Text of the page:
Secondly, the extent of the debate was curtailed by time pressure. Only a single day was allocated to the Second Reading, although business was extended by an hour, and time was lost on the day to some emergency business. This meant that backbench speeches were limited to five minutes, with the final handful further curtailed to four minutes, and some backbenchers, including the Chair of the Environmental Audit Committee, were unable to complete their contributions.

Thirdly, as is normal with such debates, only a minority of those who voted were present in the Chamber during the debate. The video of the debate indicates that attendance, at peak, probably did not amount to one hundred Members, and was considerably fewer at most times (see footnote 4).

Fourthly, although the impact on the Chilterns AONB was mentioned in the reasoned amendment tabled by Cheryl Gillan as one of the reasons why the House should decline to give the Bill a second reading, it was only actually referred to in the speeches by her and one other backbencher. At no point was any mention made of the requirements of paragraph 116 of the NPPF, and the tests of whether there were “exceptional circumstances” and a “need for the development” that justified encroaching on the AONB were not considered.

Finally, the effect of this flawed process was to limit further consideration in committee to making changes to the design deposited by the Promoter, making further consideration of the “need for development” test, as Mr Mould was claiming, effectively closed off.

(To be continued …)

Footnotes:

  1. The exchange took place during the public session held by the HS2 Select Committee on the afternoon of Monday 13thJuly 2015. The relevant passage is recorded from paragraph 228 of the transcript, and may be viewed from 15:15 hrs in the video of the session.
  2. Refer to column 567 in the House of Commons Official Report for Monday, 28thApril 2014.
  3. Refer to column 586 in the House of Commons Official Report for Monday, 28thApril 2014.
  4. The debate runs from 16:39 hrs in the video.

Important Note: The record of the proceedings of the HS2 Select Committee from which the quotes reproduced in this blog are taken is an uncorrected transcript of evidence, which is not yet an approved formal record. Neither witnesses nor Members have had the opportunity to correct the record in such instances, and it may therefore be subject to changes being made in the light of any such corrections being requested.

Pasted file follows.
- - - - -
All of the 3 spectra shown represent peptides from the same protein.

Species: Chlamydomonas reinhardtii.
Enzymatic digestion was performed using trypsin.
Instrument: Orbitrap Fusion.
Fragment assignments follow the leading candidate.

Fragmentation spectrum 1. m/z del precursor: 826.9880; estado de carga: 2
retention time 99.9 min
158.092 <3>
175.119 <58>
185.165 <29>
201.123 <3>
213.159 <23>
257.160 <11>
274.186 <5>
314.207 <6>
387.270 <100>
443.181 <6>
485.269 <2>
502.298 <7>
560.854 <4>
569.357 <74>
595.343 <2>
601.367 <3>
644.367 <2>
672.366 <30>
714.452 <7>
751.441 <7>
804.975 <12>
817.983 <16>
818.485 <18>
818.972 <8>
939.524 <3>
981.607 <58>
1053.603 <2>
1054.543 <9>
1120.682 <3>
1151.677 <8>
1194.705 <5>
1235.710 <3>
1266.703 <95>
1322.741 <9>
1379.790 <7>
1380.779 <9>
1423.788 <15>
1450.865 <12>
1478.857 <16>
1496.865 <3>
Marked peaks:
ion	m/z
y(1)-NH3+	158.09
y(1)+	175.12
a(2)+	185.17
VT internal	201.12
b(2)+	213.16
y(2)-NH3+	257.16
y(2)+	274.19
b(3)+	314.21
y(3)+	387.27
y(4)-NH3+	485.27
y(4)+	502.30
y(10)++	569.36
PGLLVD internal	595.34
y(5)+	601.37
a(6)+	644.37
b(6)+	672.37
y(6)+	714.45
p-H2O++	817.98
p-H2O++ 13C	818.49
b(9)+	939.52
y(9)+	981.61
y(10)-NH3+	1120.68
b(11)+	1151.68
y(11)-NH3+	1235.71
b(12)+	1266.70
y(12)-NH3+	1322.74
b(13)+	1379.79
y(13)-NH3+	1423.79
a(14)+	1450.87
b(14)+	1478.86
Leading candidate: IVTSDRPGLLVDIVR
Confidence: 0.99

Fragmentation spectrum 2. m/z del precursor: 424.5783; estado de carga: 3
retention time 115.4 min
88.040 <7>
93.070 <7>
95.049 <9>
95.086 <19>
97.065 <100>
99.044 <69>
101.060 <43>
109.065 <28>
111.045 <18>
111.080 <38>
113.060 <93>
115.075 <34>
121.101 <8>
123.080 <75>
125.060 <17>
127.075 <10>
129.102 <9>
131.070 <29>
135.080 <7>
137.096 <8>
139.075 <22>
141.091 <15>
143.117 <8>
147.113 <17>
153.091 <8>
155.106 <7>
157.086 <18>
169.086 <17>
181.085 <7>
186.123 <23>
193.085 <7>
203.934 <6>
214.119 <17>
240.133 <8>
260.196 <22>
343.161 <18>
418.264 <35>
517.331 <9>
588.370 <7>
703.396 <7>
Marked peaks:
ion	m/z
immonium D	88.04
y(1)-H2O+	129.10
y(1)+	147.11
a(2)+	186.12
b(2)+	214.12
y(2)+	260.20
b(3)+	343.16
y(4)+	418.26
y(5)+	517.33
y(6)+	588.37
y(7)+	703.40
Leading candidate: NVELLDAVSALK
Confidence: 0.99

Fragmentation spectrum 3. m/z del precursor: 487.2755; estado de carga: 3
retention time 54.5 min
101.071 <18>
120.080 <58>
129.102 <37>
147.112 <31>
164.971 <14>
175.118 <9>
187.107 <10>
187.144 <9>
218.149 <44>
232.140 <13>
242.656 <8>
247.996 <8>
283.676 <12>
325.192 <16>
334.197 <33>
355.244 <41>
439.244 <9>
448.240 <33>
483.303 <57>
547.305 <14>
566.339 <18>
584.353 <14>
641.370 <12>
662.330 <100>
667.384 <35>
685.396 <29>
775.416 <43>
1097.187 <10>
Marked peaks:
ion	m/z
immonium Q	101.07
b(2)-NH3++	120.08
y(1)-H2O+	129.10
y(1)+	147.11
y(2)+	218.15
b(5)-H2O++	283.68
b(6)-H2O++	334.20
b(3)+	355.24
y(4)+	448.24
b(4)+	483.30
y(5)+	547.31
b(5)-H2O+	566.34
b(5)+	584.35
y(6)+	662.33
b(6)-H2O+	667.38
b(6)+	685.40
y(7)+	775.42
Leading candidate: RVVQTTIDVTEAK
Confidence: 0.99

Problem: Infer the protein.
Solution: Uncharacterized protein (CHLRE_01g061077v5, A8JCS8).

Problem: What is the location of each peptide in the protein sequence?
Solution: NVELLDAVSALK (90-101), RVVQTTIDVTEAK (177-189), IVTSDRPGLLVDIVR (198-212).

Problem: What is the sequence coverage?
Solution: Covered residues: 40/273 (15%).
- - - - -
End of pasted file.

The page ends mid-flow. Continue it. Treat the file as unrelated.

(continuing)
Policy matters

The Chairman of HS2 Ltd, Sir David Higgins, recently addressed a conference organised in London by the Urban Land Institute (see footnote 1). According to a report of his presentation, Sir David confided to his audience that the promoters of HS2 “had failed to answer the fundamental question: why”.

I don’t often find myself in agreement with the Wizard of Oz, but this time I think that he has got it in one. He doesn’t have to look too far either for an example of a poor case being made for HS2. His own letter to the Financial Times recently made a series of unsubstantiated claims that I found far too easy to rebuff with a few easily-found facts (see footnote 2).

I don’t think, however, that Sir David should beat himself up too much about the poor showing he, and the project’s coterie of highly-paid PR merchants, have made in this respect. It could be that there just isn’t a believable case that can be made why the UK needs HS2. Perhaps it doesn’t matter which spin doctors are employed, even if they are expert practitioners of their trade, making HS2 seem a sensible proposition could just be an unachievable aim. Yet, politicians and others still seem to be willing to queue up to mouth the ludicrous claims contained in Government briefing papers, and risk putting their own credibility in jeopardy in the process.

A recent opinion piece by John Kay in the Financial Times develops a plausible theory to explain why the political class has clasped the HS2 viper to its collective bosom without being able to make a cogent case why the UK needs the project (see footnote 3). In this article, Mr Kay recalls asking a friend who worked in 10 Downing Street during the 1980s privatisation craze, just what was the rationale behind the, then, new big idea in economic policy. Mr Kay’s friend explained that his question betrayed a misunderstanding of “the nature of modern politics”. He elucidated: